Meeting Ordinary: A Tribute to My Mother

This blog is about Growing More Human. It started in Africa and will remain centred on Africa, where rests the cradle of humankind. However, the call to grow more human reaches beyond.  For it is in this place and it is in every place that we must always affirm and bestow dignity upon others, and hence my blog will start to grow more inclusive and reach beyond Africa.

However, I am happy to report that I will return to Malawi in September. I will join the London-based development photographer, Adam Dickens, to write and blog while he takes pictures.  Adam is the talent and the heart behind “Taking Pictures, Changing Lives”.  Together we will visit The Book Bus projects in Mangochi (their patron is Quentin Blake, the illustrator). Then we will travel to Mzuzu and Usisya to visit the work of Temwa.

Malawi is the poorest Country in the world. It is one of the world’s worst hit by HIV-Aids and home to more than one million children orphaned by the disease. Malawi is making efforts to overcome decades of underdevelopment, corruption and the impact of HIV-Aids, which claims the lives of tens of thousands every year. When I use my heart to see this reality rightly; it grieves.

In light of this, I am reminded of something my mother taught me – that all human beings are born free and equal in dignity and rights.  They are endowed with reason and conscience and should act towards one another in a spirit of brotherhood. Article 1 of The Universal Declaration of Human Rights affirms this, but it was my mother who first taught it to me, long before I’d ever heard of the Universal Declaration of Human Rights.

“Mom” – the very word evokes a respect beyond words. My Mom is an example that living out of the false self creates a compulsive desire to present a perfect image to the public so that everybody will admire us and nobody will know us. And that contempt for the false self gives vent to hostility, which manifests itself as a general irritability – an irritation at the same faults in others that we hate in ourselves. Accepting the reality of ourselves, means accepting our authentic self. As a young girl, I would deeply plead to my Mom that I just wanted “to be really good at something”. She never ever permitted me to wallow in that spot of self-pity. Rather, she strictly encouraged me not to worry so much about it and just focus on “being you”.  Only in retrospect do I recognize her wisdom.

My mom is an ordinary woman by most people’s standards. She never wrote a book, appeared on television, or gathered a reputation for innovation.  She eats, sleeps, cuts the grass, makes dinner, manages her businesses and she is my mother. Hers is the story of an ordinary woman whose soul is devoted and enraptured with being a mother (and now grandmother to my niece and nephew).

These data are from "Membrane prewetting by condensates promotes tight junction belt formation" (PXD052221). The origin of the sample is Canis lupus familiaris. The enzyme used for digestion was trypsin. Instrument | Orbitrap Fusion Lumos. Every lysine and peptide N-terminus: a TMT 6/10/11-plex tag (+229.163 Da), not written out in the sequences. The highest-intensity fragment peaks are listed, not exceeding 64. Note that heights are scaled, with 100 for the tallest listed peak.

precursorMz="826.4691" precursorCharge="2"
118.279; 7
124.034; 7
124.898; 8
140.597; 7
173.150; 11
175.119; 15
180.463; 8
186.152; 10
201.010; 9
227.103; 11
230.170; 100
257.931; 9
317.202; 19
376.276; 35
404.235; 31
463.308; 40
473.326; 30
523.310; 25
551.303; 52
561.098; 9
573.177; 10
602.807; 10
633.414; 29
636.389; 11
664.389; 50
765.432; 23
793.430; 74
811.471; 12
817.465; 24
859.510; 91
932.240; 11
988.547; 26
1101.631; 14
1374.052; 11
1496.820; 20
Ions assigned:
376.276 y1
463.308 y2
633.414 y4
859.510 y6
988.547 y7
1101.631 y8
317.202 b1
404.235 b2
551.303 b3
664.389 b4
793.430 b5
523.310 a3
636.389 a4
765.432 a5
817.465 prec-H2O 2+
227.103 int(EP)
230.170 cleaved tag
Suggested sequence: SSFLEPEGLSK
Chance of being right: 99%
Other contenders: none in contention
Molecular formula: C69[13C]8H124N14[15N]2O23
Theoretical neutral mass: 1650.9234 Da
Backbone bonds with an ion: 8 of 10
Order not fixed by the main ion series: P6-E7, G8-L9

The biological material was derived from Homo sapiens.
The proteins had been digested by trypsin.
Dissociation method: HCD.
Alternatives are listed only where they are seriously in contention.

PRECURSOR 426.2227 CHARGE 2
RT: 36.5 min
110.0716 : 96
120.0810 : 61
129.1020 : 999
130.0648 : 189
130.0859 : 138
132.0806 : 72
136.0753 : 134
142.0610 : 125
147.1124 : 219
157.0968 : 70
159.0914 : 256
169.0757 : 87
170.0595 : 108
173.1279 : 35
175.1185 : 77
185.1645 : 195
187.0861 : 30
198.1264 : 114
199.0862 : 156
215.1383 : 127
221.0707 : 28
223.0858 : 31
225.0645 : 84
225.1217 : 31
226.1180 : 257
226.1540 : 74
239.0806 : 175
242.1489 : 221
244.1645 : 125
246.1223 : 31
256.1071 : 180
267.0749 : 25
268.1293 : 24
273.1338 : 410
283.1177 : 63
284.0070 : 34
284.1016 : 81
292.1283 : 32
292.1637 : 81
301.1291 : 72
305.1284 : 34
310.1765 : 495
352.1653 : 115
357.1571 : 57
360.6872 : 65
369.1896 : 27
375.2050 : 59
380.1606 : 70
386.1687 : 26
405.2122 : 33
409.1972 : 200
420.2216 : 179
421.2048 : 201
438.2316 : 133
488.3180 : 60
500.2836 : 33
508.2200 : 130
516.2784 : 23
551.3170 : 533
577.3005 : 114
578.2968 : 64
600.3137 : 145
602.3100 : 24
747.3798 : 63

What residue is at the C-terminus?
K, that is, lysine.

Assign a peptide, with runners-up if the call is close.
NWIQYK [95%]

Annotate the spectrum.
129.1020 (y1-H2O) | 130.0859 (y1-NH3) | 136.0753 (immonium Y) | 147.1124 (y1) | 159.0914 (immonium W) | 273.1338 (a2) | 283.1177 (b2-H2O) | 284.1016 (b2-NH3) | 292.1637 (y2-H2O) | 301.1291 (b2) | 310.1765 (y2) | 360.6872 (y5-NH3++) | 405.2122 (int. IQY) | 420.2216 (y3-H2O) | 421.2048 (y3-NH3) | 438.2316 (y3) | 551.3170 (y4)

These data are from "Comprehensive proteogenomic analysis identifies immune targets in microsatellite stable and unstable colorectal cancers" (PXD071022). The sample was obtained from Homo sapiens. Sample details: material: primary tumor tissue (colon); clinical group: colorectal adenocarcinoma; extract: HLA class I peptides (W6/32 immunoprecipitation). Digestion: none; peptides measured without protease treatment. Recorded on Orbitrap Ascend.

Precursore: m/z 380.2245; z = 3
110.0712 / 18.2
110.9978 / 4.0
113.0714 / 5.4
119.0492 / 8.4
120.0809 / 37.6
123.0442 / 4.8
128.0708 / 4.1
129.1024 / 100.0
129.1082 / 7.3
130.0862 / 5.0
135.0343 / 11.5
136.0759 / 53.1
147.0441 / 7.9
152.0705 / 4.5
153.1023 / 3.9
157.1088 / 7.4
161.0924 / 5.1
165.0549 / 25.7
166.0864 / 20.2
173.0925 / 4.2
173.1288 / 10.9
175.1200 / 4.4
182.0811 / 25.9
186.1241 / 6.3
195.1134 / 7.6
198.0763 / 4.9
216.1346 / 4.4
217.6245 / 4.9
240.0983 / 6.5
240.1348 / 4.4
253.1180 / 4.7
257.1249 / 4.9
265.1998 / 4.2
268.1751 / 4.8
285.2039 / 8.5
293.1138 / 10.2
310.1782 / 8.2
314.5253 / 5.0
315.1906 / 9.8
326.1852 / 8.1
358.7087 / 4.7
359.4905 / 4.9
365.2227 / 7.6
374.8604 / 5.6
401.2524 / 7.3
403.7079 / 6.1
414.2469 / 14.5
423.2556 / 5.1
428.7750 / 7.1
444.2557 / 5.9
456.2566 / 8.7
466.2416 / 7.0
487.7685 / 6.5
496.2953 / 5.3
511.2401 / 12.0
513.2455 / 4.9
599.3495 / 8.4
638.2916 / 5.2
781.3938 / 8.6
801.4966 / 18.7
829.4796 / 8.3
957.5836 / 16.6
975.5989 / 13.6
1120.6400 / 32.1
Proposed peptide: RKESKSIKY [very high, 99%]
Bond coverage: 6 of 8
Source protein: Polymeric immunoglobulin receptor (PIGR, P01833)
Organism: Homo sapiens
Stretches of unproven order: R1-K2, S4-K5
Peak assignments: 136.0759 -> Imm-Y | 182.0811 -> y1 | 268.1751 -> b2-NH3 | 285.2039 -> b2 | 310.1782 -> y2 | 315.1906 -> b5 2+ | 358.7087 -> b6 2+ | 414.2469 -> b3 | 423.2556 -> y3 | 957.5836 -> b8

It is my mom who teaches me that the ordinary self is the extraordinary self – the inconspicuous someone who shivers in the cold of the winter, who rises to make a pot of coffee each new day, who sits before a slice of honeyed toast, drives to town, rummages around in the basement, shops in the grocery store, pulls weeds, picks up sticks, rakes up the leaves and watches the dreary rain out the window.

Where the imposter draws his identity from past achievements and the adulation of others, my Mom’s true self claims identity in her belovedness.  She has a deep faith and encounters God in the ordinariness of her life; not in the search for spiritual heights and extraordinary mystical experiences but in her simple presence in life.

My mom teaches me that the energy expended in the imposter’s exhausting pursuit of illusory happiness is better available to be focused on the things that really matter – love and friendship. She taught and continues to teach me that the ‘still, small voice’ is what I need to hear. I know what my Mom really believes because I don’t just listen to what she says, I watch what she does.

In recent decades both psychology and religion have laid strong emphasis on being over doing. Mom balances the two with beauty. My Mom’s life leaves no room for romanticized idealism or sloppy sentimentality. In many ways, she lives a life that has nothing to do with how she feels and has everything to do with what she does. She is not seduced by a false standard of human greatness. When I need advice, I just look at her. When I want to learn how to serve rather than rule, I look to her.